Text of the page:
Institute for Business in the Global Context

Where the World of Business Meets the World

Month: September 2017

Dalberg’s Angela Hansen Discusses Sustainable Development, Design Thinking

As an advisor on agriculture & food security at strategic advisory firm Dalberg Advisors, Angela Hansen works at the forefront of some of the world’s most pressing issues. On September 27, Hansen shared some of her insights on global sustainable development and the practice of “design thinking” with Fletcher students at the first event in this semester’s Institute for Business in the Global Context’s speaker series. In a hands-on event that featured a few participant exercises, Hansen encouraged students to approach her talk with a “beginner’s mind” and keep their curiosity open to the subject at hand.

At Dalberg, Hansen works across the public, private and philanthropic sectors to help clients in emerging and frontier markets enhance performance, meet objectives and develop new partnerships in the field of global sustainable development. Hansen has prepared strategies for multilateral organizations, leading international NGOs and private sector companies all over the world and has lived and worked in Africa for over a decade.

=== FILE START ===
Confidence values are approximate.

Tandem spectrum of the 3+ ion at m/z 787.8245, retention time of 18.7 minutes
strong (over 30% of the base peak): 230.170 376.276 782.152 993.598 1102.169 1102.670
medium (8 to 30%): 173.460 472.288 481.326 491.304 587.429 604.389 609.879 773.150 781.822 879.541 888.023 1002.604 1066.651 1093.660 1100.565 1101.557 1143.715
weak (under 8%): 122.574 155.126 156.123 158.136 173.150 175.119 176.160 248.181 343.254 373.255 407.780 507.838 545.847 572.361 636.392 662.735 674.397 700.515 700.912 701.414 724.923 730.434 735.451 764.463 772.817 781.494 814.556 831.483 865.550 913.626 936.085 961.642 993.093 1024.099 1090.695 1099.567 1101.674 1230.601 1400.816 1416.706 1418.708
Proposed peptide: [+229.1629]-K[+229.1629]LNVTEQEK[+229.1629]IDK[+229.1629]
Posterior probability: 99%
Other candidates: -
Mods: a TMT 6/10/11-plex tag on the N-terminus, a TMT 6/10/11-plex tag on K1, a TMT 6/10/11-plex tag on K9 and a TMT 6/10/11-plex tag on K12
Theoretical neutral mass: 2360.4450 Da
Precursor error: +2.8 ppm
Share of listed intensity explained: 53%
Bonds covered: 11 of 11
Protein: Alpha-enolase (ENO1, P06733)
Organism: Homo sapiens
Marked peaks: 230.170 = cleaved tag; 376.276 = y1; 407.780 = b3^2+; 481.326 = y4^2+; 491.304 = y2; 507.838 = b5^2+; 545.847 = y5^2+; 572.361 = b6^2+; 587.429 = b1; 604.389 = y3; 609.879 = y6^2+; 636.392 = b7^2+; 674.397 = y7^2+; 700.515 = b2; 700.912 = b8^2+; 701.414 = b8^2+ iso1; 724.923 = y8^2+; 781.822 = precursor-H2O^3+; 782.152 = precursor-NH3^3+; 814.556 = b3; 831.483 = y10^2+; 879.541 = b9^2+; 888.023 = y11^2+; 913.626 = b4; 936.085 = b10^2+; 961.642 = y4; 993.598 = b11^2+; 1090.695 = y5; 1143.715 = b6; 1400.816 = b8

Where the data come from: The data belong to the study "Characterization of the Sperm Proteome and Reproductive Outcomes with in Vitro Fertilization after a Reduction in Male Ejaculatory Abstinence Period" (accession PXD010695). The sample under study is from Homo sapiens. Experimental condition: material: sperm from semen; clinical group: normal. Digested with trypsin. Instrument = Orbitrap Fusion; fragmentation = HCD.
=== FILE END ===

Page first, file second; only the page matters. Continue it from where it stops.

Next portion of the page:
In a brief Q&A, Hansen gave us a look into her typical work day, revealed her best advice for Fletcher students and explained how “design thinking” can impact global sustainable development.

1) What does your typical work day look like?

There is no typical day. Most of this week, I have been in side-events around the UN General Assembly in New York. I’ve engaged with private companies such as Barclays, Eni, Siemens, Mars and Phillip Morris. I’ve met with non-profits including Business Fights Poverty and CARE, and I’ve spoken with multilateral and bilateral development actors, as well as with a few of my favorite thought leaders such as Roger Martin and Malcom Gladwell. It’s great to be back in New York; this past month I have been in South Africa, Italy, Austria and Denmark for a mix of Dalberg and non-Dalberg commitments. Continue reading

Prof. Amar Bhidé – “Media Equifax Critics Are Missing the Bigger Point”

Media Equifax Critics Are Missing the Bigger Point

Outrage that Equifax exposed more than 143 million credit records to identity thieves misses the point. We really should worry about what makes impersonation so easy—why do lenders know so little about the people to whom they issue credit?

Read the op-ed from Prof. Amar Bhidé in the Wall Street Journal (subscription required)